Study suggests seat belts protect men better than women
Seat belts save thousands of lives in Tennessee and around the country each year, but a study published recently in a leading road safety journal suggests that they do not offer as much protection in a front-end crash to women as they do to men. A team of academics from the University of Virginia analyzed more than 20,000 front-end collisions that took place over a 17-year period, and they found that women wearing seat belts suffered injuries far more often than men who were buckled up.
The researchers studied the data closely and took the age, height and weight of the vehicle occupants into consideration. They also sorted accidents by their severity and the age of the cars involved. The research team discovered that a woman is 73% more likely to suffer an injury in a front-end collision that a man, and they also found that serious injuries to the legs, abdomen and spine were twice as common among female accident victims. The study was published in Traffic Injury Protection on July 10.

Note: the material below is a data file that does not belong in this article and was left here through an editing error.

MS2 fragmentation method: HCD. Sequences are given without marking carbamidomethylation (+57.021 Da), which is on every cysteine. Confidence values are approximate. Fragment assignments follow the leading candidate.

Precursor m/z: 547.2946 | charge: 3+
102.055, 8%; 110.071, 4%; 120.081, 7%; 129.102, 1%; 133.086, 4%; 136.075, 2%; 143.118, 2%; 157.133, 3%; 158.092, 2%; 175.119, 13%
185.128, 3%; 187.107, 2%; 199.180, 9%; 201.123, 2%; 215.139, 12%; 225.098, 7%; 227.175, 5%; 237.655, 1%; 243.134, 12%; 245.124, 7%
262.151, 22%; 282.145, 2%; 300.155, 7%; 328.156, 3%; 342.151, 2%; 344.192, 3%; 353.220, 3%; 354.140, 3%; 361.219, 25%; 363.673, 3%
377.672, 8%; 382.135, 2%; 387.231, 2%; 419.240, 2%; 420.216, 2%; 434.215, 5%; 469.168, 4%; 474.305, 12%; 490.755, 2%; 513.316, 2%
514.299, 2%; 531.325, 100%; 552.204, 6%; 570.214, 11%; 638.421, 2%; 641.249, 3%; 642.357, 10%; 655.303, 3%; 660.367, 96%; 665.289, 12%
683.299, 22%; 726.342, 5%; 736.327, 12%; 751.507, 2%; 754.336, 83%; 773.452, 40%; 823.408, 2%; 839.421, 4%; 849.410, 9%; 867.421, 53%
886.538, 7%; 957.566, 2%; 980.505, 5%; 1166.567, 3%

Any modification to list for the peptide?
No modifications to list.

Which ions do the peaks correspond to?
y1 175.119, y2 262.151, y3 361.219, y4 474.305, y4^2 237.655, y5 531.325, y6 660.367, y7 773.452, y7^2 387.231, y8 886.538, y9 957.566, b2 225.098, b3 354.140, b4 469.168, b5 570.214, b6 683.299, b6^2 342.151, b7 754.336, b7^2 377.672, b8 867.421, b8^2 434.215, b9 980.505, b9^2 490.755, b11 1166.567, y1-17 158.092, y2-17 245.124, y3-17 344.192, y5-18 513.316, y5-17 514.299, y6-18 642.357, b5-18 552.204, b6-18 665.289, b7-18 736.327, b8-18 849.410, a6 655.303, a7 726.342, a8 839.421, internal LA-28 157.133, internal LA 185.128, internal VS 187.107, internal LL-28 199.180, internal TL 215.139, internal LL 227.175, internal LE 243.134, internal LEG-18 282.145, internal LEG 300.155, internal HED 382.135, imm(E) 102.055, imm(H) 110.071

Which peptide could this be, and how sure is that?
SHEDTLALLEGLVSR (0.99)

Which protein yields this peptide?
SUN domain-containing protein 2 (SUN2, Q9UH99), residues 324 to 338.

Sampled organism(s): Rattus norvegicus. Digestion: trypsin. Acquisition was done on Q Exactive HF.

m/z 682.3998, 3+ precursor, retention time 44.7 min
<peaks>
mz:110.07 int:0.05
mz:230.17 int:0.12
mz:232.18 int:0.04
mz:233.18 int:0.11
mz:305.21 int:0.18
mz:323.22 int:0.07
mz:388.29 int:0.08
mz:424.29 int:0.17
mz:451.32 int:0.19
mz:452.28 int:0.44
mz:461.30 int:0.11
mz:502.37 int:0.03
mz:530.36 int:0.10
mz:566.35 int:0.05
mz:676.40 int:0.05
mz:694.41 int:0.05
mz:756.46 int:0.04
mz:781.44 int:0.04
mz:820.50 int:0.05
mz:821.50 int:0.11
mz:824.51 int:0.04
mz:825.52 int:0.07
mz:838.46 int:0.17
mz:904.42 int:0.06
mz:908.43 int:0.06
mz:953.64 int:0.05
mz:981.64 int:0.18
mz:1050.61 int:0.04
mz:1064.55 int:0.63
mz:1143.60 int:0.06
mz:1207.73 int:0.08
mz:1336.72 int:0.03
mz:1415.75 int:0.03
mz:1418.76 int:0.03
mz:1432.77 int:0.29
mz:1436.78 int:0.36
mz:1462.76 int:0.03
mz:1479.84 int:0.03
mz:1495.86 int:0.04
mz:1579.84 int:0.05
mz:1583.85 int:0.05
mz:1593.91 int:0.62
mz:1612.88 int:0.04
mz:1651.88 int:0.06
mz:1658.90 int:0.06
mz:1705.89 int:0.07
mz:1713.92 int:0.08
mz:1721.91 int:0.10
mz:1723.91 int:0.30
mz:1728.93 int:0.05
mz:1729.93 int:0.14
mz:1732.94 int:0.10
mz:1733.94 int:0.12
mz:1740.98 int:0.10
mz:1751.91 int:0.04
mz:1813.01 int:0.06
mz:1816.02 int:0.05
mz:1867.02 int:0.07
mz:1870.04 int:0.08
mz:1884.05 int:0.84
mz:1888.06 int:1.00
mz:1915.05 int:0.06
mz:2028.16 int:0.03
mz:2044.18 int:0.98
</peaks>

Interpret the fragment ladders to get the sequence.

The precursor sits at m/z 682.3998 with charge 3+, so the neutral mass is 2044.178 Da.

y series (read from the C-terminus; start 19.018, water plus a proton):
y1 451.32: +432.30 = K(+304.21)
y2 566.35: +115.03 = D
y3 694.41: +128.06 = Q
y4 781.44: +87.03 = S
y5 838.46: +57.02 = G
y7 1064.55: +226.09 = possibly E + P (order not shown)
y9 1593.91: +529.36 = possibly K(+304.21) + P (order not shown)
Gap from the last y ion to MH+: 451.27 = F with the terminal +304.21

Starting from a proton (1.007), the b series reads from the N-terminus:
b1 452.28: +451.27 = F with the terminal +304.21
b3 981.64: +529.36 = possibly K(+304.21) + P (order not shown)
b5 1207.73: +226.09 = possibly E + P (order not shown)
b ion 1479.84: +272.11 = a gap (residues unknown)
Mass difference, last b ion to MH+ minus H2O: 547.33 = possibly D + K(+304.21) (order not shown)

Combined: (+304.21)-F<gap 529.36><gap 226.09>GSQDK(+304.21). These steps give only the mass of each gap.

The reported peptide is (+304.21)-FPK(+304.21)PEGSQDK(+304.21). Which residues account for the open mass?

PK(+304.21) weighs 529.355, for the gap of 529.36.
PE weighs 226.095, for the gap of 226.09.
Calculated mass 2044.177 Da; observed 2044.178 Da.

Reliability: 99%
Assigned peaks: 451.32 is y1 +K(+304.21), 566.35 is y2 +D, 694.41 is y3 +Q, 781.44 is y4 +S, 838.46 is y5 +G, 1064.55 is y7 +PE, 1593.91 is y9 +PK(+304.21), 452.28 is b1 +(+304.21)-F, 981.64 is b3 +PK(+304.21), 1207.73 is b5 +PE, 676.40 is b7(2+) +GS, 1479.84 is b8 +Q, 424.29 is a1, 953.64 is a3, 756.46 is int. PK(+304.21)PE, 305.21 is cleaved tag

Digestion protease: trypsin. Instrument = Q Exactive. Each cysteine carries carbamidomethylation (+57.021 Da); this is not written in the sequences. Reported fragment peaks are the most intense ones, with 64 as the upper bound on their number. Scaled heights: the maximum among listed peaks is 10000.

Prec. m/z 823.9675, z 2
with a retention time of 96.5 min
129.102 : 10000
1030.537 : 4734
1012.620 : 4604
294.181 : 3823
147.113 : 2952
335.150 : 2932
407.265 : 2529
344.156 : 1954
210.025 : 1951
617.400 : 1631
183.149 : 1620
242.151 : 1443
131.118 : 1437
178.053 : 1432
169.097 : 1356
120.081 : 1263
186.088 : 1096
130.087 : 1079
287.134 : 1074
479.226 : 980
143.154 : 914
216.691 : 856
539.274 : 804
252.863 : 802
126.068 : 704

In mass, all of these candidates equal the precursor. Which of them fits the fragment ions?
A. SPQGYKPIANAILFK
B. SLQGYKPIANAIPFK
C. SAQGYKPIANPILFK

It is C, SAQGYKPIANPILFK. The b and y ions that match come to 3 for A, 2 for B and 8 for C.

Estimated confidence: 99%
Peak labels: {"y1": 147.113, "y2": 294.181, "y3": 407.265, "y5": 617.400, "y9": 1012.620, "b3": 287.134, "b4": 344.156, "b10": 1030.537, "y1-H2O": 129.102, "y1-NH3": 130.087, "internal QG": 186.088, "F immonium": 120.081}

The crash test dummies used by auto manufacturers during car accident testing could help to explain why seat belts do not offer the same crash protection to women as they do to men. These dummies were designed in the 1960s using the physiques of male soldiers as a guide, and smaller versions of the dame dummies are used to determine how women would fare in a crash. This means that the data gathered does not reflect the differences between male and female bodies.
Experienced personal injury attorneys may look for studies like this one when the clients they represent in car accident lawsuits were not buckled up when they were injured. In these situations, the negligent motorists who caused the crash might argue that damages should be lowered because the plaintiff acted negligently by not fastening their seat belt. However, this kind of research may be able to convince juries that injuries would have been severe even if a seat belt had been fastened.